Submitted by San Juan County
Everything about the COVID crisis has been uncertain and ever-changing.
Partly as a result of that, we’re all left scratching our heads wondering why some things are allowed and others prohibited. It is difficult to know what is safe versus high risk, and many of us feel like the regulations and guidelines have lost touch with the reality of our collective needs and behavior.
The government, like all of us, is struggling to walk that fine line between minimizing risk yet allowing society to continue in ways essential for our sanity and economic survival.
All of which is to say, don’t expect the messaging below on holiday travel to be absolute or distilled down to a handful of clear guidelines that everyone will follow. Like everything these days, it is complicated.
We’ll start with the most important thing. When it comes to keeping the holidays safe, we all know what it takes: getting your flu shot; staying home with our household family; not traveling off-island; not gathering indoors with others; covering our faces; and not having friends or family visit from off-island.
That is without a doubt the best way to keep you, your family, and the islands safe. Do it.
It is also true that many islanders are not going to do it. The rest of this article is for that group.
This advice is not the best advice, not the safest advice, and it isn’t even the official advice. That would be the advice above in bold. But this may be the most realistic and useful advice for some islanders.
• Get a flu shot. Seriously.
• NO ONE should travel or host if they are experiencing COVID symptoms or have been close to someone who has COVID. Exposing others while symptomatic is one thing that is easy to avoid and extremely disrespectful to do. If you are having visitors, ask them directly to confirm that they’re symptom-free before they travel.
• Limit the size of gatherings. This is not the year for pulling together 14 family members from six different households across two states. That is a BAD idea. Keep gatherings small.
• Do it outside. Yes, it is obviously going to be cold and rainy and this won’t work for many, but canopy tents, heaters (used safely), fire pits, and picnic shelters are GOOD ideas. There are ways for hardy and resourceful islanders to gather outside. It is impossible to overstate how much safer being outdoors is. Still cover your face and stay 6 feet apart.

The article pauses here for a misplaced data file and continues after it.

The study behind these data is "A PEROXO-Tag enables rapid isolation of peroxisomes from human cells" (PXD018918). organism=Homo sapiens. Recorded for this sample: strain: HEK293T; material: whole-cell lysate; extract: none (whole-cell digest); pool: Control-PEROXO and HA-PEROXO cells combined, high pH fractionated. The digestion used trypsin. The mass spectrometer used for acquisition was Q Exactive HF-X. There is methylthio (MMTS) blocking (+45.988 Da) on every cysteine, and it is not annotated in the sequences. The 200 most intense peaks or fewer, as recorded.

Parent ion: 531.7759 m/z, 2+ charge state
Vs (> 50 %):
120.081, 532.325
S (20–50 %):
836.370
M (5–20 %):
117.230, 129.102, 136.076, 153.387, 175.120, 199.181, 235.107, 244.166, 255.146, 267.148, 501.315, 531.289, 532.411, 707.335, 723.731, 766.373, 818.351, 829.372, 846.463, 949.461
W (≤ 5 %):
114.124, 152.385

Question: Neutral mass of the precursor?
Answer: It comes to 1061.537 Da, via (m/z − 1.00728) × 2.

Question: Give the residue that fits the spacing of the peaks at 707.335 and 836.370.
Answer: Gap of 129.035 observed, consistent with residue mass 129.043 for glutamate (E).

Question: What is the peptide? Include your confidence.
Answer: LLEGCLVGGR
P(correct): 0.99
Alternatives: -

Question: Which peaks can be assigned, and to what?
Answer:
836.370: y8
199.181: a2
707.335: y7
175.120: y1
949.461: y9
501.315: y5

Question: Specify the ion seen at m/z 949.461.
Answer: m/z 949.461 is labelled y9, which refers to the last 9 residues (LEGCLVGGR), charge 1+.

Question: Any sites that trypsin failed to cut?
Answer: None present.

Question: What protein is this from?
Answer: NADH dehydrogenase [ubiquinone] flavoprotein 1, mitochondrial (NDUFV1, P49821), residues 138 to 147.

• Don’t cook inside with a group. Sharing tight kitchen space, rubbing shoulders, sharing hand towels, etc. is a BAD idea. Like really, really BAD.
• Have any visitors stay in a hotel and not in your house. This is a really GOOD idea.
• People might want to consider getting tested before traveling, or leaving early, testing on arrival, and then quarantining until results are in. This won’t work for many due to cost or availability and this is NOT a foolproof approach. The timing of disease onset and test results might not line up. But it can be another tool to help protect yourself and the community from the risk of your decisions. Some medical providers may offer this, or there are at-home testing options available that can be utilized for this sort of thing.
• Don’t travel in ways that are going to expose you or others and be especially wary of guests who fly or take other public transport to visit you. Driving is best, so long as the only other people in your car are people you live with. Driving with people outside of your household is a BAD idea.
• If at any point you or someone you are with starts to experience symptoms, contact a healthcare provider immediately and discuss getting tested. Do not expose yourself to others until those test results get back and are confirmed negative.
• Take special care to protect those who are at high risk. We all have a desire to keep close to our family, but visiting in small, safe, and well-controlled ways is far better than having three generations of the entire family together all at once.
• If you have college students coming home to visit, please do all you can to have them be thoughtful about how they socialize. It is almost certain that we will see cases in the islands resulting from young adults returning home.
• If you do choose to interact closely with others, quarantine when you return home or your guests leave. Take a week and stop contact with other friends, family, coworkers, and the community at large. This includes children. When possible, employers and coworkers can help make this happen by insisting that those who have traveled or hosted off-island visitors be respectful and stay home to minimize the risk.
We live in a time where nothing is truly risk-free, but rather than operating with an approach of either follow the rules, or don’t follow the rules- instead recognize that there is a spectrum of behavior, and even if you are going to increase your risk, you do not need to throw caution totally to the wind.
Thank you, islanders. We’re all fed up with this, but cases are increasing everywhere. Let’s do all we can to keep the islands’ good track record going strong.